# Fractals, Mandelbrot & Financial Market

The fractal market hypothesis was introduced as the foundation of technical analysis which simply states that the markets are fractal in nature and that trends which appear on the higher time frames i.e Daily charts, can also occur on the lower time frames i.e 15 minute charts. This theory falls in the framework of chaos theory with the idea that fragmented geometric shapes when broken down into smaller segments, replicate and form the shape of the whole.

One of the ways fractals can be visualised is through the Mandelbrot set. This is a set of complex numbers which remain stable between the values -1 and 1 on an x and y axis. In other words, if you were to take any number between these two values and square root it then the result would move closer to 0.

i.e -0.752 = 0.5622 = 0.3162 = 0.1002 = 0.010 etc. Unstable numbers are outside this range, i.e 1.752 = 3.062 = 9.372 = 87.962 = 7,737.002 etc. Adding then a constant term to any number in the stable range (-1,1) changes where the stable and unstable points are inside this range, and the boundary inside of the range -1,1 then becomes a mixture of both stable and unstable values. You can also do this with then adding any constant inside the range -1,1 on both the X and Y axis to find which points are stable and unstable.

i.e 0.75^2 + 0.20 = 0.76, 0.76^2 + 0.20 = 1.36, 1.36^2 + 0.20 = 2.04, 2.04^2 + 0.20 = 4.392 … Infinity (unstable) i.e 0.35^2 + 0.20 = 0.32, 0.32^2 + 0.20 = 0.30, 0.30^2 + 0.20 = 0.29, 0.29^2 + 0.20 = 0.285 … Zero (stable)

You can see on the top the number constantly increases eventually towards infinity and below eventually towards zero when adding a constant (i.e 0.20 but can be any number between -1,1). In mathematics this can simply be written as the term Zn + 1 = Zn^2 + C. Knowing this, in 2001 a French mathematician named Benoit Mandelbrot thought to test, starting at the constant 0 each time and only adding the constant to the equation and then shading the points on the x,y graph that were stable and unstable in a different colour in terms of how unstable they are based on the amount of calculations (Iterations) that are done to find out if the number still approaches zero. For example, if the number calculated is still between -1,1 after 200 calculations then it is considered stable (black) and the colours indicate the point is unstable. The colour of the unstable points are based on the amount of iterations i.e how many calculations are need to be done before the number becomes unstable and it can be seen that the number goes to infinity. Eventually you will arrive at a picture like this:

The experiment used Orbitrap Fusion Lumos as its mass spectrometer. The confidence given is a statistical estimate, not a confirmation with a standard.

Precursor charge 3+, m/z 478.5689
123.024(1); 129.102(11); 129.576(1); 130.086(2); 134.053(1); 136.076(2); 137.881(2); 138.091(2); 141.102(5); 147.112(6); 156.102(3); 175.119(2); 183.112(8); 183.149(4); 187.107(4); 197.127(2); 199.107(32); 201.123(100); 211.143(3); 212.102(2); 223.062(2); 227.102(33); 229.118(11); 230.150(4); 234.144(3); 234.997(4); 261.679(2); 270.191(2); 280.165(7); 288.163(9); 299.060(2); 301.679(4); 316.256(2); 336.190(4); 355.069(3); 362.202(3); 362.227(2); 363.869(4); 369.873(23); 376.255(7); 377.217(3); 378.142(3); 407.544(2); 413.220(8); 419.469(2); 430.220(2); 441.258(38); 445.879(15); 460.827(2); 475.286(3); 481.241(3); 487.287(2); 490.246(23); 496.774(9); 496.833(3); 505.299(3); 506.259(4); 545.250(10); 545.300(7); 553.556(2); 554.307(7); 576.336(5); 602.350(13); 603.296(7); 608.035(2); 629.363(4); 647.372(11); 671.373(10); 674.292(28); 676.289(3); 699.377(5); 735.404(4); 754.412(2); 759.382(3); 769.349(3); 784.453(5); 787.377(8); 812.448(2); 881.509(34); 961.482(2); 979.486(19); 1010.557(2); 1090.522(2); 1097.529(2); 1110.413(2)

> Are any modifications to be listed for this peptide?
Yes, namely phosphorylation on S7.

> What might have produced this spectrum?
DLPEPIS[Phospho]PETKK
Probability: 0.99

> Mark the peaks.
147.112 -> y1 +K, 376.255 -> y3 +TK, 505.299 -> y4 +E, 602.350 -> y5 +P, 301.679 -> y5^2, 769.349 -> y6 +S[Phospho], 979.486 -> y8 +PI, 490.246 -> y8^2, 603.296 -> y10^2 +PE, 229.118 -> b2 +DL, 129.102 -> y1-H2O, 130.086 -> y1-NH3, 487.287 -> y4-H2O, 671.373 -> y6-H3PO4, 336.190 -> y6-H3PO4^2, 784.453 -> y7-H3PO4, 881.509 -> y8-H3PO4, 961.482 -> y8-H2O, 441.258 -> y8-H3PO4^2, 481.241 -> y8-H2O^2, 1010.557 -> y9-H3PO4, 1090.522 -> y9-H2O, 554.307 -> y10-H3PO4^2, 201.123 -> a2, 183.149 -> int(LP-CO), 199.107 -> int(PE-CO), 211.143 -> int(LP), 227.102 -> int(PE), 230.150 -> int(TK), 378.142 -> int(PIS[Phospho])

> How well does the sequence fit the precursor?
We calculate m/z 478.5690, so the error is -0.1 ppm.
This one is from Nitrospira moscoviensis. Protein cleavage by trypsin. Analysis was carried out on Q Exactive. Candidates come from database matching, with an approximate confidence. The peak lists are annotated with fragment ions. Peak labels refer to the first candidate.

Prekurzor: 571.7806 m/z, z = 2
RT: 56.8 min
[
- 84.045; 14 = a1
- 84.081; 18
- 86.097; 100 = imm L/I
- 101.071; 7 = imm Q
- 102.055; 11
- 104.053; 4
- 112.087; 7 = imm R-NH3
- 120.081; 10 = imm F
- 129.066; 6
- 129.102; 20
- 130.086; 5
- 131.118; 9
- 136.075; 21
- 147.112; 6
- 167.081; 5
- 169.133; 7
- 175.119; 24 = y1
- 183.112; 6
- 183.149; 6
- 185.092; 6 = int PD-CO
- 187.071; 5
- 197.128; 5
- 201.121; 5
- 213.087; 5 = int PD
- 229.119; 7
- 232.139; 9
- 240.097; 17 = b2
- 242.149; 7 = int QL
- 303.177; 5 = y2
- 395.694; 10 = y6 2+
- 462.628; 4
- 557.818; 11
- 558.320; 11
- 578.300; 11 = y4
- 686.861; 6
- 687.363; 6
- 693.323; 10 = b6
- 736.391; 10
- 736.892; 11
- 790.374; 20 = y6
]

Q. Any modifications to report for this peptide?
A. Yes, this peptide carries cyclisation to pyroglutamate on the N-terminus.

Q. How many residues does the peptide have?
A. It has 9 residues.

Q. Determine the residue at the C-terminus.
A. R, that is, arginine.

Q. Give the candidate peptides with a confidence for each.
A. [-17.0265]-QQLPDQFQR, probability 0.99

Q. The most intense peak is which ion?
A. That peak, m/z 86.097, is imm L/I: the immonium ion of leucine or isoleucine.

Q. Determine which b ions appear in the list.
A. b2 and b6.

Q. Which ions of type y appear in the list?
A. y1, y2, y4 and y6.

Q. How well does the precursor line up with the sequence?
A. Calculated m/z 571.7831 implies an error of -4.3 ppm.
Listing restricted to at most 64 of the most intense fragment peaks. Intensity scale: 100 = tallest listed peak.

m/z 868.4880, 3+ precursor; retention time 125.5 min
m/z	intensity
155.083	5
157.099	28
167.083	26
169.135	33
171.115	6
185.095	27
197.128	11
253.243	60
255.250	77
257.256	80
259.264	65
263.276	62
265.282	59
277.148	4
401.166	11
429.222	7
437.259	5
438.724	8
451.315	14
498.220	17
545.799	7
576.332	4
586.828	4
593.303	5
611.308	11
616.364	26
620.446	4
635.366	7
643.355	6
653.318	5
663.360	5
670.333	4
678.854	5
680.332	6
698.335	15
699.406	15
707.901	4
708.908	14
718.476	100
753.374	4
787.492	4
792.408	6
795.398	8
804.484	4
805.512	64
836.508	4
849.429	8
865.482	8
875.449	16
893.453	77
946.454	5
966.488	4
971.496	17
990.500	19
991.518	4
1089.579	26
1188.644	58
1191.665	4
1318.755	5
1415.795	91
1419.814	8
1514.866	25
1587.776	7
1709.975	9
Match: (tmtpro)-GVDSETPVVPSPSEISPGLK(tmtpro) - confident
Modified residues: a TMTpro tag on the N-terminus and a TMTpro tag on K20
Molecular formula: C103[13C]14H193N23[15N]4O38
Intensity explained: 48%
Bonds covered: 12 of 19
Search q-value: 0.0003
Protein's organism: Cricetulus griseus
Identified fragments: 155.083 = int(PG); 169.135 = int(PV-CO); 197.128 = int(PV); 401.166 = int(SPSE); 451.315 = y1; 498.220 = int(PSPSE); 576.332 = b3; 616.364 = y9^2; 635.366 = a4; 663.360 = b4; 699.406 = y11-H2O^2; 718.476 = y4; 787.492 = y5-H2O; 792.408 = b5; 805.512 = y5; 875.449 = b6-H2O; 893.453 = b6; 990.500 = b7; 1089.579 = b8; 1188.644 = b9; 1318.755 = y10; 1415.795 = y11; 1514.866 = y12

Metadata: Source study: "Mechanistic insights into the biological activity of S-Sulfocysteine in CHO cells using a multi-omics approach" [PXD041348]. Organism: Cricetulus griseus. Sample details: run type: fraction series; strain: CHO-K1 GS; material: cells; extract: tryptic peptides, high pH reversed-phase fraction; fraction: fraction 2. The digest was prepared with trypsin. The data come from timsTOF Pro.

Beginning at C = 0 in the term Zn + 1 = Zn2 + C, will give you a circle, which states the boundaries of which set of numbers are stable and unstable. This was explained earlier with any numbers between the range -1,1 and can be simply visualised below which is known as the basic Julia set at C = 0:

Any variation of C beginning from the number 0 results in an alternative region which is not particularly a circle. These regions are known as Julia sets.

When selecting any constant in the regions of the Mandelbrot set – you can zoom in to find that exact point is similar to the Julia set, which makes up the shape of the Mandelbrot set as a whole. This can best be interpreted as a magnifying glass when held over the Mandelbrot set where inside every Mandelbrot set is an infinite number of Julia sets.

Best put in Mandelbrot's words, "Fractal mathematics cannot predict outcomes that result from complex adaptive systems but they can tell us that such outcomes will inevitably happen sometime. All one can do then is prepare for their arrival and wait". This approach is tied to trading financial markets in the sense that probability is the best approach there is to tackling chaos and ultimately put the odds of success in your favour.